Social media has taken on the role of the police when it comes to naming and shaming abusers. Why? Has this become a society where every Tom, Dick and Harry is vulnerable to being accused or is social media empowering victims to speak forward and nobody quite realised how prominent sexual assault is – especially by those friendly faces we’ve loved for decades on our TV screens.
Last year the Ministry of Justice reported that fewer than 1 rape victim in every 30 can expect to see his or her attacker brought to justice. Only 1,070 rapists are convicted every year despite up to 95,000 people suffering the trauma.
Could these figures be the reason victims are shying away from police and instead turning to their computer screens to accuse perpetrators and, in turn, punish those they name and shame.
Multiple men call a woman a slut or a whore, you believe it. Multiple women call a man a rapist, you question it. Enough is enough. #metoo
— She’s woke, tho. (@ShesWokeTho) 14 November 2017
However, the main issue with this new #trend of confronting abusers online means that those who are wrongfully accused are not innocent until proven guilty but merely innocent until enough people share the post.
This radical movement, of sharing sexual abuse stories and naming abusers on social media, is a massive step forward for those who have felt unable to confront abusers in the past. However just as many people are reacting negatively to the notion claiming that it’s ‘too easy’ to people to falsely accuse. Without a judge to try a claim and find guilt many any deciding guilt, and innocence, on likeability.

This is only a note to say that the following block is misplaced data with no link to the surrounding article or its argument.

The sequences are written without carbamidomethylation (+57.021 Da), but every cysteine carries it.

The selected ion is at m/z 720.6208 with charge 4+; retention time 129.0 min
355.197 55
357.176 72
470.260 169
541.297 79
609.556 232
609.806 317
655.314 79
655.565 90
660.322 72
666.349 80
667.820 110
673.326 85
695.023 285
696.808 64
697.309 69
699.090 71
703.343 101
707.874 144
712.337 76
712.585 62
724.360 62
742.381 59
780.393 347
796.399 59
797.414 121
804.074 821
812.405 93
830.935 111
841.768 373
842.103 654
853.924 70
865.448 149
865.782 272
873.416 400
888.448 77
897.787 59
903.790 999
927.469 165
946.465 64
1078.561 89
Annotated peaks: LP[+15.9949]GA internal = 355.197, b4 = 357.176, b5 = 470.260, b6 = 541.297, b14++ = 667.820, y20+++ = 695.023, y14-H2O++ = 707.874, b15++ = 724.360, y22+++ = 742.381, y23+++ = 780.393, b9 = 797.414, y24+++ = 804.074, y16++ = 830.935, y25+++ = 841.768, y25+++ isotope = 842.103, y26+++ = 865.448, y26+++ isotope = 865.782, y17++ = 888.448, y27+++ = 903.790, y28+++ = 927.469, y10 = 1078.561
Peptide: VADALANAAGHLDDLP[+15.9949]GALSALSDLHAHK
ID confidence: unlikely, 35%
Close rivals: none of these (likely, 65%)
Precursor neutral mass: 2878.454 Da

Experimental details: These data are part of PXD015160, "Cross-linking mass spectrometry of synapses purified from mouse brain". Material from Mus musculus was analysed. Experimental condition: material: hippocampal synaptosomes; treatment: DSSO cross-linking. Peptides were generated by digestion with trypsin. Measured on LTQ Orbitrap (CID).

Ed Westwick needs to be convicted in court before I believe this. No I’ve never seen Gossip girl & I don’t think he’s cute. Proof please.
— Haley’s Comet (@haleys_storm) 7 November 2017
One sexual abuse victim found the courage to comment on this new trend, while remaining anonymous, and said:
“I have been sexually assaulted (and worse) twice. ”
“He got into the bed with me but again we had shared a bed before they got together so I thought nothing would happen, but, as the night went on I felt forced to sleep with him and this is how I lost my virginity, I have only ever told a few friends because I am scared that if I join in #metoo on social media he (or others) will realise that I am talking about him and think I’m trying to get out of being the friend that slept with someone’s boyfriend.”
She also went on to add that victims coming forward on social media is not a witch-hunt but a positive thing:
“I don’t think it is a witch-hunt. I think people are coming forward because they do feel empowered.”
“As Margot Robbie said…
as individuals we are powerful but as a group as a force we are invincible
“…and I think that’s why people are coming forward because they don’t feel alone but then I don’t feel that I can come forward because of my experience and because I still have to act like I like these people if I see them on nights out etc.
“I know that if I came forward that wouldn’t be then end it would be as bad as it was when everyone found out that we had slept together.”
Scott Francis, 20, another victim of sexual assault agrees with this attitude and shared his views and experience on camera in a bid to empower others to speak out.